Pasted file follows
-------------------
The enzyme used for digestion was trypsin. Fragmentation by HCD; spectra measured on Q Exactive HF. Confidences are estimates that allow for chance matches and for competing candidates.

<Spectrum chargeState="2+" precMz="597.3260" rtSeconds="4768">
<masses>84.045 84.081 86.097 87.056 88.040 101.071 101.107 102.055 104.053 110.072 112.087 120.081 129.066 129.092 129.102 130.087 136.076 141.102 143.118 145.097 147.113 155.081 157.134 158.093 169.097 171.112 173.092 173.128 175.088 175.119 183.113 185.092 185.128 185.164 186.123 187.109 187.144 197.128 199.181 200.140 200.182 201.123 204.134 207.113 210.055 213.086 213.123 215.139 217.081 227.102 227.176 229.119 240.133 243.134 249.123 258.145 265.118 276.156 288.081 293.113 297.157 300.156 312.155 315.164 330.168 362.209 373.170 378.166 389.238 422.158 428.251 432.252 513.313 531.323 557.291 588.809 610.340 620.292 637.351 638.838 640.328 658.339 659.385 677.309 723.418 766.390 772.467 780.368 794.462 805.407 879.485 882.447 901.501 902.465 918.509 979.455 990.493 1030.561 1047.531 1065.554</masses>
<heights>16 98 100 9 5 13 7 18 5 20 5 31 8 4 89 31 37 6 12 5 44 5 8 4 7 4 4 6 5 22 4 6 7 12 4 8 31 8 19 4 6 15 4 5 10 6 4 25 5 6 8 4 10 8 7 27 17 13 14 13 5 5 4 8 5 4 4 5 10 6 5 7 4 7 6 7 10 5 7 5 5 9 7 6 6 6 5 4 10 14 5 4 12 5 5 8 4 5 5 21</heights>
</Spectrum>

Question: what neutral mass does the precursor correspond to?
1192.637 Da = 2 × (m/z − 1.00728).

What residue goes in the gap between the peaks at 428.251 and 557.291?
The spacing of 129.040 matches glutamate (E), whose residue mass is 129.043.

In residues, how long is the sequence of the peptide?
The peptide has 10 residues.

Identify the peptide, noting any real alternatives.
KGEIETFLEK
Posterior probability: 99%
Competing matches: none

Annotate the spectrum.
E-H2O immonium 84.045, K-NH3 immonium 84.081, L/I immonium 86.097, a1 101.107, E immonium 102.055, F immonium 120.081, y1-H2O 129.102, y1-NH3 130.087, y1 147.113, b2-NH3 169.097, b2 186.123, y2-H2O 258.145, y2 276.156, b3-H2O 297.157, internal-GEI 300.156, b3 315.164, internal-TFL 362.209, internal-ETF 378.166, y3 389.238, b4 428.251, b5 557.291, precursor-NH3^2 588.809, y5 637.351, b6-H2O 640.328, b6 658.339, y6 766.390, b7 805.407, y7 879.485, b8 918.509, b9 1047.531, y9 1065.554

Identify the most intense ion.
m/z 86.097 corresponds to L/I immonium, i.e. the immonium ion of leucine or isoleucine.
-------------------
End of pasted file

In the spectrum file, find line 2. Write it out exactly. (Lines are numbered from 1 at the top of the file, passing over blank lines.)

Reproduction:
<Spectrum chargeState="2+" precMz="597.3260" rtSeconds="4768">